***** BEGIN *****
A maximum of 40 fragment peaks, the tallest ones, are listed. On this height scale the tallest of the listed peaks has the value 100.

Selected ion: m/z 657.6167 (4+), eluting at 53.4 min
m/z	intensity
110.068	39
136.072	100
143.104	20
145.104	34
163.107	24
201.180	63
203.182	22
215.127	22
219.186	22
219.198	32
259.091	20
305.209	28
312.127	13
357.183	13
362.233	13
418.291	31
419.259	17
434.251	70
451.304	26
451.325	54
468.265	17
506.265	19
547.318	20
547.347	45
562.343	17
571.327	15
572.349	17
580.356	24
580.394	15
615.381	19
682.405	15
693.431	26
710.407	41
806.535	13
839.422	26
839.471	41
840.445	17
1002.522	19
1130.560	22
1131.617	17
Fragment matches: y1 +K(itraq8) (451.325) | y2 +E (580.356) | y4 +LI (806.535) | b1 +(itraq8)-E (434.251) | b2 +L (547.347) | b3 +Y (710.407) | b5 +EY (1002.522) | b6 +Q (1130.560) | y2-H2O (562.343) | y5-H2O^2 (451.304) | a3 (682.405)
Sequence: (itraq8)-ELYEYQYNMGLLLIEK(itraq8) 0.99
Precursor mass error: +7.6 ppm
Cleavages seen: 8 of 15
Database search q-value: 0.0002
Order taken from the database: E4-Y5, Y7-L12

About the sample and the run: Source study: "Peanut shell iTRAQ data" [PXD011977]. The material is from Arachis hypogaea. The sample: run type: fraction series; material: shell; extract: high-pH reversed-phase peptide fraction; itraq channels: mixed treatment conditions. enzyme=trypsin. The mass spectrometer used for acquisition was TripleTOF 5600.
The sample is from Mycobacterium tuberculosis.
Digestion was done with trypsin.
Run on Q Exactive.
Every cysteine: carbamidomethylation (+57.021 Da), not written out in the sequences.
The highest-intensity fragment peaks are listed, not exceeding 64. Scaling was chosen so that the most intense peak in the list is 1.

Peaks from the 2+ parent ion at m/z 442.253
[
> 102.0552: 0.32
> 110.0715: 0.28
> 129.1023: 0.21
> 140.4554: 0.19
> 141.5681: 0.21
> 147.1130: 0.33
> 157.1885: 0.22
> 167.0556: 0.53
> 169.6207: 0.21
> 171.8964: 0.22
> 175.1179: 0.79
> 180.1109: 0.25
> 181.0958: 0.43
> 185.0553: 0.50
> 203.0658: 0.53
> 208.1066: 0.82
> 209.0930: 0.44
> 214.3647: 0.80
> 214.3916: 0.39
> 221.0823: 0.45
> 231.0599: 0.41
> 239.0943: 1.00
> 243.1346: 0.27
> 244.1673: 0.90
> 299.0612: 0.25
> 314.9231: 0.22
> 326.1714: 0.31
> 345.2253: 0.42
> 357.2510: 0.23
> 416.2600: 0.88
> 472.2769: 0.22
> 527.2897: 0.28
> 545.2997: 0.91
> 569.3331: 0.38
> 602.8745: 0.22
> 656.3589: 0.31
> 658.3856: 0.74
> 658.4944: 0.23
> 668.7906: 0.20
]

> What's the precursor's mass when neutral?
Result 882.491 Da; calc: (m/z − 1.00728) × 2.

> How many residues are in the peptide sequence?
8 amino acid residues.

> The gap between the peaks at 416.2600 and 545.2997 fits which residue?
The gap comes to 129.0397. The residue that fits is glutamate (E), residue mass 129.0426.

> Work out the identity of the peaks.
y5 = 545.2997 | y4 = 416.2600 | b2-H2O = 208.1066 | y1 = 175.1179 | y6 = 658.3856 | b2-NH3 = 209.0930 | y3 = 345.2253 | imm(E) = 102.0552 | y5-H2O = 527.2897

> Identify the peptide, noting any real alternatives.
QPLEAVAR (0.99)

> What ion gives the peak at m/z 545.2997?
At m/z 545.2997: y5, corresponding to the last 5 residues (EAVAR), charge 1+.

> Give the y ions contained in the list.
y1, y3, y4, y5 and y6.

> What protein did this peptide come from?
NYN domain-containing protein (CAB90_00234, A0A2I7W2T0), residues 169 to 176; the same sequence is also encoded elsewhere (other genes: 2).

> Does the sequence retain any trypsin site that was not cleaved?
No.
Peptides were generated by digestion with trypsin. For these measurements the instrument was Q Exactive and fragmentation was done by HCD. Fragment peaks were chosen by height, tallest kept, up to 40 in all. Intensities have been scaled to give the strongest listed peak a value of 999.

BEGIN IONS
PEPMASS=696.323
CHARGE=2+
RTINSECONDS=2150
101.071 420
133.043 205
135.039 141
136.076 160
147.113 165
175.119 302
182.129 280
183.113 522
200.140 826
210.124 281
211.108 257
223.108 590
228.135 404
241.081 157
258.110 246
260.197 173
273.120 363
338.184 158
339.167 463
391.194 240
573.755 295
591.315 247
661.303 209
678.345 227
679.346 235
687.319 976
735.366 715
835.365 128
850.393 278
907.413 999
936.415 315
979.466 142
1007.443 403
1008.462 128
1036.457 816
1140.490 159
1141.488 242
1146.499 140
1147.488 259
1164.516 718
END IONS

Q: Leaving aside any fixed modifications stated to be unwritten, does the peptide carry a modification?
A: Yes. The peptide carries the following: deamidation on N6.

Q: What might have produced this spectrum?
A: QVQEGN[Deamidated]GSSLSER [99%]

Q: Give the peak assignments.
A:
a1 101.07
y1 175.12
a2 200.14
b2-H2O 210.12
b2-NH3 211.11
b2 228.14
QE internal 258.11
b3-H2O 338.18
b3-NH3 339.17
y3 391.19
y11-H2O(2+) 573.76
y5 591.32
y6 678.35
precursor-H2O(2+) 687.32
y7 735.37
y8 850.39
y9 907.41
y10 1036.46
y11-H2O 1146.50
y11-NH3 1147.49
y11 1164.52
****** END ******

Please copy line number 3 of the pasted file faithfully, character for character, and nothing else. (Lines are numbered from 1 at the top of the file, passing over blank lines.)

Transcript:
m/z	intensity